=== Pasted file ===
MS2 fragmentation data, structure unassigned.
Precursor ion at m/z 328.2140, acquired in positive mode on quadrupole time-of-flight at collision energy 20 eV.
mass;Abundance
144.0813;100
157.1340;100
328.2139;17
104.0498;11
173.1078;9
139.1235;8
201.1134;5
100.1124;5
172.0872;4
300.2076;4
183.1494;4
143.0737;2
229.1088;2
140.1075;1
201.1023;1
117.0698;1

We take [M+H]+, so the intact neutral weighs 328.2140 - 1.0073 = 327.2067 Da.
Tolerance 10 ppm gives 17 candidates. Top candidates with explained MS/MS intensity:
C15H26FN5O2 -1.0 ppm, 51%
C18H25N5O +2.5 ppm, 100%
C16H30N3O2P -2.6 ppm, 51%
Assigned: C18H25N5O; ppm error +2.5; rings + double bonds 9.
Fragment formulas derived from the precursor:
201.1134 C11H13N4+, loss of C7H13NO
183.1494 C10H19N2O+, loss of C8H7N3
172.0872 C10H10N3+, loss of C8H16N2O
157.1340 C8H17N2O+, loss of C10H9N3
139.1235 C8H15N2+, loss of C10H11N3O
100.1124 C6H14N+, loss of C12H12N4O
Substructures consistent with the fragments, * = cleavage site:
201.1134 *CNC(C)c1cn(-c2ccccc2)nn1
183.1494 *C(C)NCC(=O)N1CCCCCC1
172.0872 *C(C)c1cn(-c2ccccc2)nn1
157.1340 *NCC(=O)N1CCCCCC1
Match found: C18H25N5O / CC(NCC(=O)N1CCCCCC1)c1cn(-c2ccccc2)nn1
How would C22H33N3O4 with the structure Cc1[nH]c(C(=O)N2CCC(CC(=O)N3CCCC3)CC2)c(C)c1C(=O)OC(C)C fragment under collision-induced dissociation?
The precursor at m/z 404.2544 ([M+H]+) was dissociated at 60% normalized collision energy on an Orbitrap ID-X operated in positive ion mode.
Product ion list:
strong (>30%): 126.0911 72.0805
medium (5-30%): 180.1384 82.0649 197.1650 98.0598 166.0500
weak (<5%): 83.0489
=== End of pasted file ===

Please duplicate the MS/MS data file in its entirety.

MS2 fragmentation data, structure unassigned.
Precursor ion at m/z 328.2140, acquired in positive mode on quadrupole time-of-flight at collision energy 20 eV.
mass;Abundance
144.0813;100
157.1340;100
328.2139;17
104.0498;11
173.1078;9
139.1235;8
201.1134;5
100.1124;5
172.0872;4
300.2076;4
183.1494;4
143.0737;2
229.1088;2
140.1075;1
201.1023;1
117.0698;1

We take [M+H]+, so the intact neutral weighs 328.2140 - 1.0073 = 327.2067 Da.
Tolerance 10 ppm gives 17 candidates. Top candidates with explained MS/MS intensity:
C15H26FN5O2 -1.0 ppm, 51%
C18H25N5O +2.5 ppm, 100%
C16H30N3O2P -2.6 ppm, 51%
Assigned: C18H25N5O; ppm error +2.5; rings + double bonds 9.
Fragment formulas derived from the precursor:
201.1134 C11H13N4+, loss of C7H13NO
183.1494 C10H19N2O+, loss of C8H7N3
172.0872 C10H10N3+, loss of C8H16N2O
157.1340 C8H17N2O+, loss of C10H9N3
139.1235 C8H15N2+, loss of C10H11N3O
100.1124 C6H14N+, loss of C12H12N4O
Substructures consistent with the fragments, * = cleavage site:
201.1134 *CNC(C)c1cn(-c2ccccc2)nn1
183.1494 *C(C)NCC(=O)N1CCCCCC1
172.0872 *C(C)c1cn(-c2ccccc2)nn1
157.1340 *NCC(=O)N1CCCCCC1
Match found: C18H25N5O / CC(NCC(=O)N1CCCCCC1)c1cn(-c2ccccc2)nn1
How would C22H33N3O4 with the structure Cc1[nH]c(C(=O)N2CCC(CC(=O)N3CCCC3)CC2)c(C)c1C(=O)OC(C)C fragment under collision-induced dissociation?
The precursor at m/z 404.2544 ([M+H]+) was dissociated at 60% normalized collision energy on an Orbitrap ID-X operated in positive ion mode.
Product ion list:
strong (>30%): 126.0911 72.0805
medium (5-30%): 180.1384 82.0649 197.1650 98.0598 166.0500
weak (<5%): 83.0489